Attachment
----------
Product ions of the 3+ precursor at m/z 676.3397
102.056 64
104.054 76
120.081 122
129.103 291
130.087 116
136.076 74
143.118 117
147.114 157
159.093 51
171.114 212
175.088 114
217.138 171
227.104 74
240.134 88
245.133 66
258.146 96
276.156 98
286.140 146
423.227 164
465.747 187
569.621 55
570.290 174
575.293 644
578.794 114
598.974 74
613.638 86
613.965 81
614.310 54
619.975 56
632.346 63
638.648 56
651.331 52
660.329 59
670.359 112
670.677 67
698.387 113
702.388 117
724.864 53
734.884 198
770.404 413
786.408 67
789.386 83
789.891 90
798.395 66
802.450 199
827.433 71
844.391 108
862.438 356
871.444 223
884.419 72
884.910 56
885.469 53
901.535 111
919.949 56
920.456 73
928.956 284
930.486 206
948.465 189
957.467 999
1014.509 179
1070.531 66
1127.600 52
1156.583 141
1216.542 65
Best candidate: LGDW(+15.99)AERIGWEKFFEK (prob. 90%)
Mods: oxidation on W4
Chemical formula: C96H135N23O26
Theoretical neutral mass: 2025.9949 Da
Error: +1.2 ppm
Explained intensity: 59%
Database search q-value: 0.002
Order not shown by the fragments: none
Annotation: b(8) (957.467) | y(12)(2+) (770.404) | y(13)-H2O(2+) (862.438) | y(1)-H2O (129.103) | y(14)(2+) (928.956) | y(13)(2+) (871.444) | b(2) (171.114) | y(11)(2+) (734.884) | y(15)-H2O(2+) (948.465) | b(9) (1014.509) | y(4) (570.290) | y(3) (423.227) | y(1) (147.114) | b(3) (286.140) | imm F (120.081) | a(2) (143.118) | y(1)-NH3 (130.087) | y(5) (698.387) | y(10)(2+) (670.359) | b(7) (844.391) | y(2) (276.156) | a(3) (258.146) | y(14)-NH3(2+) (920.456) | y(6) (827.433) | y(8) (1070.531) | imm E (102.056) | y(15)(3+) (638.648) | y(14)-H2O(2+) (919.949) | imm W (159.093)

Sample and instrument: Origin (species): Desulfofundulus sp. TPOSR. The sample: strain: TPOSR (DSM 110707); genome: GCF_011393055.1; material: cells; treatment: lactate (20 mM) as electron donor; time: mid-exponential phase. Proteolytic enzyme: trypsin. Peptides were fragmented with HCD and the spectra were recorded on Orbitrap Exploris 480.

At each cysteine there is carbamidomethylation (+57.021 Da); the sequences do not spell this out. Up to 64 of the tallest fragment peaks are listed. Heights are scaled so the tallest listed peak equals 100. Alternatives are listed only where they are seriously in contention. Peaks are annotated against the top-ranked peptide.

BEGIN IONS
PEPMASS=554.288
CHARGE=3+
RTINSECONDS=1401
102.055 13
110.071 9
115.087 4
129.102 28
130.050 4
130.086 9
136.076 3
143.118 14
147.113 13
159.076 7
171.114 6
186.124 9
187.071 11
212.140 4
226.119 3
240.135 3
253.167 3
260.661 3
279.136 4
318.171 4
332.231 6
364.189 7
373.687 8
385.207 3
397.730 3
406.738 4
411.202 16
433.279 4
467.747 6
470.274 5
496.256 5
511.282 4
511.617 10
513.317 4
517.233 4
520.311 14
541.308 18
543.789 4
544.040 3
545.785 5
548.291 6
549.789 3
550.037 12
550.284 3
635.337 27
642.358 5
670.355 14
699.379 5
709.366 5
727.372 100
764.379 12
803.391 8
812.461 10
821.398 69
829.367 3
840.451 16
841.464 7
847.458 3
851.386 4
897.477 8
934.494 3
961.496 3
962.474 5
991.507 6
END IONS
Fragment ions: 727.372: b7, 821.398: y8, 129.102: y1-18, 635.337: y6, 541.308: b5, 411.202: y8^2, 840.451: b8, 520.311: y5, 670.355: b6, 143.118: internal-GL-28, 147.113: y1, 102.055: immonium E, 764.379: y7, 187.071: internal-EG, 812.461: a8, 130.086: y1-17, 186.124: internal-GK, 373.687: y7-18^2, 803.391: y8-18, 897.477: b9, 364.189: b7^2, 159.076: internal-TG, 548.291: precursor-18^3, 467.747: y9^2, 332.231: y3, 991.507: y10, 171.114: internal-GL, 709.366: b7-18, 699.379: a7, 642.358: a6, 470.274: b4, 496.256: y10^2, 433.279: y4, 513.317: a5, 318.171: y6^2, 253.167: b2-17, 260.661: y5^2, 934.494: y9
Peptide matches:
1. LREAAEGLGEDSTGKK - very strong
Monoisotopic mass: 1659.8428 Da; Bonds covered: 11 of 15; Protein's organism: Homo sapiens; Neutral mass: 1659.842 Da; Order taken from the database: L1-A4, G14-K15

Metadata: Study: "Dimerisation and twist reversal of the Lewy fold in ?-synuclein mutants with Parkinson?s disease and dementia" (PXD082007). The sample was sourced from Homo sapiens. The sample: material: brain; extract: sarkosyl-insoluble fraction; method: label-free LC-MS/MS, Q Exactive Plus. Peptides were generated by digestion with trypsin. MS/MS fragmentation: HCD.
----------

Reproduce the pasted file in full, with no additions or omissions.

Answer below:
Product ions of the 3+ precursor at m/z 676.3397
102.056 64
104.054 76
120.081 122
129.103 291
130.087 116
136.076 74
143.118 117
147.114 157
159.093 51
171.114 212
175.088 114
217.138 171
227.104 74
240.134 88
245.133 66
258.146 96
276.156 98
286.140 146
423.227 164
465.747 187
569.621 55
570.290 174
575.293 644
578.794 114
598.974 74
613.638 86
613.965 81
614.310 54
619.975 56
632.346 63
638.648 56
651.331 52
660.329 59
670.359 112
670.677 67
698.387 113
702.388 117
724.864 53
734.884 198
770.404 413
786.408 67
789.386 83
789.891 90
798.395 66
802.450 199
827.433 71
844.391 108
862.438 356
871.444 223
884.419 72
884.910 56
885.469 53
901.535 111
919.949 56
920.456 73
928.956 284
930.486 206
948.465 189
957.467 999
1014.509 179
1070.531 66
1127.600 52
1156.583 141
1216.542 65
Best candidate: LGDW(+15.99)AERIGWEKFFEK (prob. 90%)
Mods: oxidation on W4
Chemical formula: C96H135N23O26
Theoretical neutral mass: 2025.9949 Da
Error: +1.2 ppm
Explained intensity: 59%
Database search q-value: 0.002
Order not shown by the fragments: none
Annotation: b(8) (957.467) | y(12)(2+) (770.404) | y(13)-H2O(2+) (862.438) | y(1)-H2O (129.103) | y(14)(2+) (928.956) | y(13)(2+) (871.444) | b(2) (171.114) | y(11)(2+) (734.884) | y(15)-H2O(2+) (948.465) | b(9) (1014.509) | y(4) (570.290) | y(3) (423.227) | y(1) (147.114) | b(3) (286.140) | imm F (120.081) | a(2) (143.118) | y(1)-NH3 (130.087) | y(5) (698.387) | y(10)(2+) (670.359) | b(7) (844.391) | y(2) (276.156) | a(3) (258.146) | y(14)-NH3(2+) (920.456) | y(6) (827.433) | y(8) (1070.531) | imm E (102.056) | y(15)(3+) (638.648) | y(14)-H2O(2+) (919.949) | imm W (159.093)

Sample and instrument: Origin (species): Desulfofundulus sp. TPOSR. The sample: strain: TPOSR (DSM 110707); genome: GCF_011393055.1; material: cells; treatment: lactate (20 mM) as electron donor; time: mid-exponential phase. Proteolytic enzyme: trypsin. Peptides were fragmented with HCD and the spectra were recorded on Orbitrap Exploris 480.

At each cysteine there is carbamidomethylation (+57.021 Da); the sequences do not spell this out. Up to 64 of the tallest fragment peaks are listed. Heights are scaled so the tallest listed peak equals 100. Alternatives are listed only where they are seriously in contention. Peaks are annotated against the top-ranked peptide.

BEGIN IONS
PEPMASS=554.288
CHARGE=3+
RTINSECONDS=1401
102.055 13
110.071 9
115.087 4
129.102 28
130.050 4
130.086 9
136.076 3
143.118 14
147.113 13
159.076 7
171.114 6
186.124 9
187.071 11
212.140 4
226.119 3
240.135 3
253.167 3
260.661 3
279.136 4
318.171 4
332.231 6
364.189 7
373.687 8
385.207 3
397.730 3
406.738 4
411.202 16
433.279 4
467.747 6
470.274 5
496.256 5
511.282 4
511.617 10
513.317 4
517.233 4
520.311 14
541.308 18
543.789 4
544.040 3
545.785 5
548.291 6
549.789 3
550.037 12
550.284 3
635.337 27
642.358 5
670.355 14
699.379 5
709.366 5
727.372 100
764.379 12
803.391 8
812.461 10
821.398 69
829.367 3
840.451 16
841.464 7
847.458 3
851.386 4
897.477 8
934.494 3
961.496 3
962.474 5
991.507 6
END IONS
Fragment ions: 727.372: b7, 821.398: y8, 129.102: y1-18, 635.337: y6, 541.308: b5, 411.202: y8^2, 840.451: b8, 520.311: y5, 670.355: b6, 143.118: internal-GL-28, 147.113: y1, 102.055: immonium E, 764.379: y7, 187.071: internal-EG, 812.461: a8, 130.086: y1-17, 186.124: internal-GK, 373.687: y7-18^2, 803.391: y8-18, 897.477: b9, 364.189: b7^2, 159.076: internal-TG, 548.291: precursor-18^3, 467.747: y9^2, 332.231: y3, 991.507: y10, 171.114: internal-GL, 709.366: b7-18, 699.379: a7, 642.358: a6, 470.274: b4, 496.256: y10^2, 433.279: y4, 513.317: a5, 318.171: y6^2, 253.167: b2-17, 260.661: y5^2, 934.494: y9
Peptide matches:
1. LREAAEGLGEDSTGKK - very strong
Monoisotopic mass: 1659.8428 Da; Bonds covered: 11 of 15; Protein's organism: Homo sapiens; Neutral mass: 1659.842 Da; Order taken from the database: L1-A4, G14-K15

Metadata: Study: "Dimerisation and twist reversal of the Lewy fold in ?-synuclein mutants with Parkinson?s disease and dementia" (PXD082007). The sample was sourced from Homo sapiens. The sample: material: brain; extract: sarkosyl-insoluble fraction; method: label-free LC-MS/MS, Q Exactive Plus. Peptides were generated by digestion with trypsin. MS/MS fragmentation: HCD.